Mylan (NSDQ:MYL) is slated to pay $20.3 million to the Massachusetts Medicaid program to resolve claims that it underpaid the program by misclassifying its EpiPen device, according to attorney general Maura Healey.
“Mylan knowingly misrepresented this drug to MassHealth in order to underpay on rebates and make a profit at the expense of our state,” Healey said in prepared remarks. “This settlement brings critical funds back to our MassHealth program. Companies that receive payments from taxpayer-funded programs must be held accountable when they abuse this system.”
In August, the pharma company agreed to pay $465 million to the federal government and states to settle claims regarding the classification of its EpiPen device. With all states participating in the settlement, Mylan agreed to dish out $213.9 million to the states and the rest of the federal government.
Since the Medicaid program is funded by both the federal and state government, Massachusetts’ settlement of $20.3 million will be split, Healey explained – $7.9 million for the federal government and $12.4 million for the commonwealth.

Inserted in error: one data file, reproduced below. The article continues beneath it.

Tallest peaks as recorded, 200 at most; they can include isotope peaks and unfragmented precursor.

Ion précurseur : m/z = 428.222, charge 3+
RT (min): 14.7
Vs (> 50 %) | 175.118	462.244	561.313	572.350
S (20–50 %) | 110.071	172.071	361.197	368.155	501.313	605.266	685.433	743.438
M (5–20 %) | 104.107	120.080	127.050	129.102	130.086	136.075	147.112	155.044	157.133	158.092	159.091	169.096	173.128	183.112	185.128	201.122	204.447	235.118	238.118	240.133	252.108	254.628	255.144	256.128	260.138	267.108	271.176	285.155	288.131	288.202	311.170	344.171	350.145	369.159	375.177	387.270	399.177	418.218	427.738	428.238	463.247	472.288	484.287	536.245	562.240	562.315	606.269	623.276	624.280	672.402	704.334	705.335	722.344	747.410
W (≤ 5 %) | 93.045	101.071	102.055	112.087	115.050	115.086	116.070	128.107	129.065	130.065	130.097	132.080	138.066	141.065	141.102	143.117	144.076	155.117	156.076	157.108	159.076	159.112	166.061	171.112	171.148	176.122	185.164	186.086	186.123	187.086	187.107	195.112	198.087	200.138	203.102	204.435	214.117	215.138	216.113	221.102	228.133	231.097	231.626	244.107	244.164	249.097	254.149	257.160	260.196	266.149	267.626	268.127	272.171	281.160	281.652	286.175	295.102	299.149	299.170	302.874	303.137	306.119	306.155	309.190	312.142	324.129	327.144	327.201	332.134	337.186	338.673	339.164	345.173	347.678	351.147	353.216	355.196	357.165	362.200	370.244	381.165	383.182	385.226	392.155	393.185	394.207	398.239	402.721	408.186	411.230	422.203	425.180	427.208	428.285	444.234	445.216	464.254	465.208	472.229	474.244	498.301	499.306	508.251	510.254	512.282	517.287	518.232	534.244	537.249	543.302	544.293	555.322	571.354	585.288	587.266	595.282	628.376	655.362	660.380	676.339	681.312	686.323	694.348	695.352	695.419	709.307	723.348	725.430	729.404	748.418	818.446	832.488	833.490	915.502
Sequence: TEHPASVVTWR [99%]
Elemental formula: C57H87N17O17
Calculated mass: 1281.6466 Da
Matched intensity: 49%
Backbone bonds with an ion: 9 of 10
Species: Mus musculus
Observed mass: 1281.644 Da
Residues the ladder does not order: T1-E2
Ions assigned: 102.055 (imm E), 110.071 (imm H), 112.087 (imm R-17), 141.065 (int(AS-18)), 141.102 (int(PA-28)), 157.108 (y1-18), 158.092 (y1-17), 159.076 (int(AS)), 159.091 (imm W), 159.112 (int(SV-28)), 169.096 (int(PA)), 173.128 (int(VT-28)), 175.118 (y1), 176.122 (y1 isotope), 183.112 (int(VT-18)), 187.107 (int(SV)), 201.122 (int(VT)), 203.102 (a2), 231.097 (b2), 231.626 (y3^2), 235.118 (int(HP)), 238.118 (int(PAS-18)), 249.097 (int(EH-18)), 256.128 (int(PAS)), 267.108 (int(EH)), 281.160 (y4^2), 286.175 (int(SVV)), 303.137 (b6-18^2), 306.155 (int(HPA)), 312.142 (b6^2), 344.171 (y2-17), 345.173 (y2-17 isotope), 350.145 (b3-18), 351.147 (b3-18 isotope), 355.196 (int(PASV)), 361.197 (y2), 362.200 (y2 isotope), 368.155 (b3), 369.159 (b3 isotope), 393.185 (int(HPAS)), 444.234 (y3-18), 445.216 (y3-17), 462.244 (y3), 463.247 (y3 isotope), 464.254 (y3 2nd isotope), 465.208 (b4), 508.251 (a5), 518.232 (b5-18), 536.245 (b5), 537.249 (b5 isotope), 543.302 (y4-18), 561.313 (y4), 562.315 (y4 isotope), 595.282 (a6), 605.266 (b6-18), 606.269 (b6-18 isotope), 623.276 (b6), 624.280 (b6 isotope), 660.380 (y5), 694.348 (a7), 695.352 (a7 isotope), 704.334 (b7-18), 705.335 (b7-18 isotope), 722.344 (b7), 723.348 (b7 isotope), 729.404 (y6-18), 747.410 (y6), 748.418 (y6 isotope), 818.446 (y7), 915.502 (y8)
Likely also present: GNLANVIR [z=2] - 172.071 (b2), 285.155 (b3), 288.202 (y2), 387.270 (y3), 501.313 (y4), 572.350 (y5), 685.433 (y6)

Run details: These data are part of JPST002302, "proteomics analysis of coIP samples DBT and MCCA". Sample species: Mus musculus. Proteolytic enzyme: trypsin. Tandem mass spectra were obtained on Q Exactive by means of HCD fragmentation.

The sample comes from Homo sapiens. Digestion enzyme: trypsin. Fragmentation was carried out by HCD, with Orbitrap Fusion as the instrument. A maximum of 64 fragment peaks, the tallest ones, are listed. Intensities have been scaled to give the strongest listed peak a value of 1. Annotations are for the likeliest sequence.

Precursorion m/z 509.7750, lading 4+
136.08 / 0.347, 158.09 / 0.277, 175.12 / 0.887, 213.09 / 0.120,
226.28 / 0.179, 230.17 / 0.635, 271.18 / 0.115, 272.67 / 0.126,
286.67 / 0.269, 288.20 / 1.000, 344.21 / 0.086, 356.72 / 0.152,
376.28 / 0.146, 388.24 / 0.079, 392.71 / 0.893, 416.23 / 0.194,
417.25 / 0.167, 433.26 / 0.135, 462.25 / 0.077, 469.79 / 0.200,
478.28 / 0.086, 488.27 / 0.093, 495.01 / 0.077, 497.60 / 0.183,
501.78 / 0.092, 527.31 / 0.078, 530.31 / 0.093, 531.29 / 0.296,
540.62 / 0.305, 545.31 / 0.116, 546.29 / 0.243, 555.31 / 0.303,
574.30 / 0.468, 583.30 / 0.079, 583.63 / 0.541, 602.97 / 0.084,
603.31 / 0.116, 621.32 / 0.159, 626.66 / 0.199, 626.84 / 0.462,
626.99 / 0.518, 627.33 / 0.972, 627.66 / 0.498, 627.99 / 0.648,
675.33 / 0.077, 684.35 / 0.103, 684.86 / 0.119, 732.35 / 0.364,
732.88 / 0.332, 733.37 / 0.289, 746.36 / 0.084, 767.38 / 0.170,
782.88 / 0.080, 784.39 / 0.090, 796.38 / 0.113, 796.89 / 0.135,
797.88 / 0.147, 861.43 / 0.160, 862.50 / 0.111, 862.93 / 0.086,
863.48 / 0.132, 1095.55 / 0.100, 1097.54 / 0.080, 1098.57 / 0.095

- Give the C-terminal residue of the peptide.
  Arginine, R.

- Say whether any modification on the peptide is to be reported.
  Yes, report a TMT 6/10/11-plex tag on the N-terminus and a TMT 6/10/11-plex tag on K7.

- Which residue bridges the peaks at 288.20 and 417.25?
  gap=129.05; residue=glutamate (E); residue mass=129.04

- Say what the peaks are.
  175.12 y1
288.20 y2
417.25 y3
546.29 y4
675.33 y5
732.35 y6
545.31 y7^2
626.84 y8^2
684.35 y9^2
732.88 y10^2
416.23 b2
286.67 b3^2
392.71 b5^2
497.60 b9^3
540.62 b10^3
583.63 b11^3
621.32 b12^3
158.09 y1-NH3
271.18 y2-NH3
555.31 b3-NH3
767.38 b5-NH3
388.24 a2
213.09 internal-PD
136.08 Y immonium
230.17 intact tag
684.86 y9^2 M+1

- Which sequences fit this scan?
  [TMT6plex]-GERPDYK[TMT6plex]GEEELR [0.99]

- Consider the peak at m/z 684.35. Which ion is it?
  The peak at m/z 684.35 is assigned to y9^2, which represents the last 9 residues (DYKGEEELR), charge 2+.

In October last year, The Centers for Medicare & Medicaid Services said that Mylan had been overcharging Medicaid for its EpiPen device for years, despite being warned that it should have paid bigger rebates.
CMS explained that between 2011 and 2015, Medicaid spent $797 million on the epinephrine auto-injector after deducting rebates, marking the first time the federal agency has revealed how much it spent on the device. CMS also noted that Mylan misclassified the device as a generic, allowing the company to pay a 13% rebate instead of the 23% allocated for brand-name products
Mylan has previously defended its actions with a 1997 letter from the Medicaid Drug Rebate program written to Dey Laboratories, which Mylan acquired in 2007. The letter noted that the EpiPen could be considered a “non-innovator” or generic product. Politicians have pushed back on this, saying that Mylan had plenty of time to review its regulatory status.
In its settlement, Mylan did not admit any wrongdoing. The company said it plans to reclassify its auto-injector as a branded product with the Medicaid Drug Rebate Program and that it will pay the 23% rebate, effective April 1, 2017.
Steve MacMillan took over as CEO of Hologic in 2013, drawing on his experience at medtech titans like Stryker and Johnson & Johnson. Since then, Hologic has grown into a $3 billion business.
At DeviceTalks Boston, MacMillan will provide exclusive insights into the Massachusetts-based company and its evolving definition of women's healthcare. You don't want to miss it!
Use code WOMENSHEALTH to save an additional 10%.